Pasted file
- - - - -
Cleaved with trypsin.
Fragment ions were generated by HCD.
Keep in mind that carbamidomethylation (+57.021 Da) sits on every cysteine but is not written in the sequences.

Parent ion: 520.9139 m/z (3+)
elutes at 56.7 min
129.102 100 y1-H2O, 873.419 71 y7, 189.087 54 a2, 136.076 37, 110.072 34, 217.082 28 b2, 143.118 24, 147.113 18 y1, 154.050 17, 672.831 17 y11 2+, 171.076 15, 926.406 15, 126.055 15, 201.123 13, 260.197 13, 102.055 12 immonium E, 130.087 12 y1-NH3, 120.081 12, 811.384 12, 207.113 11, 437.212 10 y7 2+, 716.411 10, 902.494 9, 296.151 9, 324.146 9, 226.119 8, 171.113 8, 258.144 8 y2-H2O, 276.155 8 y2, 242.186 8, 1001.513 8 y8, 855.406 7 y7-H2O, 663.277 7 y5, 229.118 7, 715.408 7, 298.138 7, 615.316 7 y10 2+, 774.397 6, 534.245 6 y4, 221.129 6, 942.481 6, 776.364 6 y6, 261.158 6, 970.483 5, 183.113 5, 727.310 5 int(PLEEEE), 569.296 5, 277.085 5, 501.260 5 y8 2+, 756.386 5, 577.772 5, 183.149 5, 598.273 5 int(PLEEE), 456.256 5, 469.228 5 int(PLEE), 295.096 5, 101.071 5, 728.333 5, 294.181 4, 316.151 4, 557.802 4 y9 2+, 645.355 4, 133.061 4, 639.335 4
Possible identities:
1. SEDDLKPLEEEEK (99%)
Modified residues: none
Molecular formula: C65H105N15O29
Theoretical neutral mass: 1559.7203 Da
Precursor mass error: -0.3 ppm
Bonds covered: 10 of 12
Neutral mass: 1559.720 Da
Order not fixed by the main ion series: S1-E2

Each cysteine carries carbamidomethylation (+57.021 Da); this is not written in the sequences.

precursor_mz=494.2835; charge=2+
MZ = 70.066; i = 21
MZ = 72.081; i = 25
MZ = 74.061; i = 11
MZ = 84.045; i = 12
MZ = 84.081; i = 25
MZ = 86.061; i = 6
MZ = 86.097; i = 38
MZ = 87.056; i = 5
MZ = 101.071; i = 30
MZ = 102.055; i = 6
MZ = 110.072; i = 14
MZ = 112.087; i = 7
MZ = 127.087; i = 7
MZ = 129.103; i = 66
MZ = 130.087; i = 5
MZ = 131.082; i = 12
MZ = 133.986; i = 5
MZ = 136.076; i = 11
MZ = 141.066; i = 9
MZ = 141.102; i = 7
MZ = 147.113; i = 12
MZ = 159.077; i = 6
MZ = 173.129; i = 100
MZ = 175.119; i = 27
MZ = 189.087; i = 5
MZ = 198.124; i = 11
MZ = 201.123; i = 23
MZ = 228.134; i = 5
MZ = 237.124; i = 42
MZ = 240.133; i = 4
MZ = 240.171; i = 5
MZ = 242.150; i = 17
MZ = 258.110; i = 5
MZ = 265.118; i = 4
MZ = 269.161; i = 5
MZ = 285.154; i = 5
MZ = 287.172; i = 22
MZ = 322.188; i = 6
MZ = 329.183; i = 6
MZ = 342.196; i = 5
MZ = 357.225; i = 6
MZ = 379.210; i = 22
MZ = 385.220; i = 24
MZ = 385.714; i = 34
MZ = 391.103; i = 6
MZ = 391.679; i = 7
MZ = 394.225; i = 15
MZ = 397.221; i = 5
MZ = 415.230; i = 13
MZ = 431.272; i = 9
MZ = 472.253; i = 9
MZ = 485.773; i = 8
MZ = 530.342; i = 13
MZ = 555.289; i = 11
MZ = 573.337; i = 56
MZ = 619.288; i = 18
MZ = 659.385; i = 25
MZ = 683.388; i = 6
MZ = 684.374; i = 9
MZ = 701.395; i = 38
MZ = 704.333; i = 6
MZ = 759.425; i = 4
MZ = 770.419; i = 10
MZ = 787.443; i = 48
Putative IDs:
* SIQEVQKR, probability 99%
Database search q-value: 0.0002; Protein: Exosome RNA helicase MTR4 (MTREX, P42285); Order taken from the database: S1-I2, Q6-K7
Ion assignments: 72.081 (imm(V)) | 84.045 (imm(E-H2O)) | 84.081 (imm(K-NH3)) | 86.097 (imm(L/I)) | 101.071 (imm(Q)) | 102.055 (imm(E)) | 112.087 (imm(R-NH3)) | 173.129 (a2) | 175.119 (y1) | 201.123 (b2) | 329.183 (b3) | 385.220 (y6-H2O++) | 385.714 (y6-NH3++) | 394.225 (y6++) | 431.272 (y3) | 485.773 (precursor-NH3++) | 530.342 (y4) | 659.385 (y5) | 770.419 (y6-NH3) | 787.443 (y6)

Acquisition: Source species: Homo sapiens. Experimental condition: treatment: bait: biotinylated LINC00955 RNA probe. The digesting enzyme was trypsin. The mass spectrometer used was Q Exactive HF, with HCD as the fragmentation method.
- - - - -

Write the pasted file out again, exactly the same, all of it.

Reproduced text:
Cleaved with trypsin.
Fragment ions were generated by HCD.
Keep in mind that carbamidomethylation (+57.021 Da) sits on every cysteine but is not written in the sequences.

Parent ion: 520.9139 m/z (3+)
elutes at 56.7 min
129.102 100 y1-H2O, 873.419 71 y7, 189.087 54 a2, 136.076 37, 110.072 34, 217.082 28 b2, 143.118 24, 147.113 18 y1, 154.050 17, 672.831 17 y11 2+, 171.076 15, 926.406 15, 126.055 15, 201.123 13, 260.197 13, 102.055 12 immonium E, 130.087 12 y1-NH3, 120.081 12, 811.384 12, 207.113 11, 437.212 10 y7 2+, 716.411 10, 902.494 9, 296.151 9, 324.146 9, 226.119 8, 171.113 8, 258.144 8 y2-H2O, 276.155 8 y2, 242.186 8, 1001.513 8 y8, 855.406 7 y7-H2O, 663.277 7 y5, 229.118 7, 715.408 7, 298.138 7, 615.316 7 y10 2+, 774.397 6, 534.245 6 y4, 221.129 6, 942.481 6, 776.364 6 y6, 261.158 6, 970.483 5, 183.113 5, 727.310 5 int(PLEEEE), 569.296 5, 277.085 5, 501.260 5 y8 2+, 756.386 5, 577.772 5, 183.149 5, 598.273 5 int(PLEEE), 456.256 5, 469.228 5 int(PLEE), 295.096 5, 101.071 5, 728.333 5, 294.181 4, 316.151 4, 557.802 4 y9 2+, 645.355 4, 133.061 4, 639.335 4
Possible identities:
1. SEDDLKPLEEEEK (99%)
Modified residues: none
Molecular formula: C65H105N15O29
Theoretical neutral mass: 1559.7203 Da
Precursor mass error: -0.3 ppm
Bonds covered: 10 of 12
Neutral mass: 1559.720 Da
Order not fixed by the main ion series: S1-E2

Each cysteine carries carbamidomethylation (+57.021 Da); this is not written in the sequences.

precursor_mz=494.2835; charge=2+
MZ = 70.066; i = 21
MZ = 72.081; i = 25
MZ = 74.061; i = 11
MZ = 84.045; i = 12
MZ = 84.081; i = 25
MZ = 86.061; i = 6
MZ = 86.097; i = 38
MZ = 87.056; i = 5
MZ = 101.071; i = 30
MZ = 102.055; i = 6
MZ = 110.072; i = 14
MZ = 112.087; i = 7
MZ = 127.087; i = 7
MZ = 129.103; i = 66
MZ = 130.087; i = 5
MZ = 131.082; i = 12
MZ = 133.986; i = 5
MZ = 136.076; i = 11
MZ = 141.066; i = 9
MZ = 141.102; i = 7
MZ = 147.113; i = 12
MZ = 159.077; i = 6
MZ = 173.129; i = 100
MZ = 175.119; i = 27
MZ = 189.087; i = 5
MZ = 198.124; i = 11
MZ = 201.123; i = 23
MZ = 228.134; i = 5
MZ = 237.124; i = 42
MZ = 240.133; i = 4
MZ = 240.171; i = 5
MZ = 242.150; i = 17
MZ = 258.110; i = 5
MZ = 265.118; i = 4
MZ = 269.161; i = 5
MZ = 285.154; i = 5
MZ = 287.172; i = 22
MZ = 322.188; i = 6
MZ = 329.183; i = 6
MZ = 342.196; i = 5
MZ = 357.225; i = 6
MZ = 379.210; i = 22
MZ = 385.220; i = 24
MZ = 385.714; i = 34
MZ = 391.103; i = 6
MZ = 391.679; i = 7
MZ = 394.225; i = 15
MZ = 397.221; i = 5
MZ = 415.230; i = 13
MZ = 431.272; i = 9
MZ = 472.253; i = 9
MZ = 485.773; i = 8
MZ = 530.342; i = 13
MZ = 555.289; i = 11
MZ = 573.337; i = 56
MZ = 619.288; i = 18
MZ = 659.385; i = 25
MZ = 683.388; i = 6
MZ = 684.374; i = 9
MZ = 701.395; i = 38
MZ = 704.333; i = 6
MZ = 759.425; i = 4
MZ = 770.419; i = 10
MZ = 787.443; i = 48
Putative IDs:
* SIQEVQKR, probability 99%
Database search q-value: 0.0002; Protein: Exosome RNA helicase MTR4 (MTREX, P42285); Order taken from the database: S1-I2, Q6-K7
Ion assignments: 72.081 (imm(V)) | 84.045 (imm(E-H2O)) | 84.081 (imm(K-NH3)) | 86.097 (imm(L/I)) | 101.071 (imm(Q)) | 102.055 (imm(E)) | 112.087 (imm(R-NH3)) | 173.129 (a2) | 175.119 (y1) | 201.123 (b2) | 329.183 (b3) | 385.220 (y6-H2O++) | 385.714 (y6-NH3++) | 394.225 (y6++) | 431.272 (y3) | 485.773 (precursor-NH3++) | 530.342 (y4) | 659.385 (y5) | 770.419 (y6-NH3) | 787.443 (y6)

Acquisition: Source species: Homo sapiens. Experimental condition: treatment: bait: biotinylated LINC00955 RNA probe. The digesting enzyme was trypsin. The mass spectrometer used was Q Exactive HF, with HCD as the fragmentation method.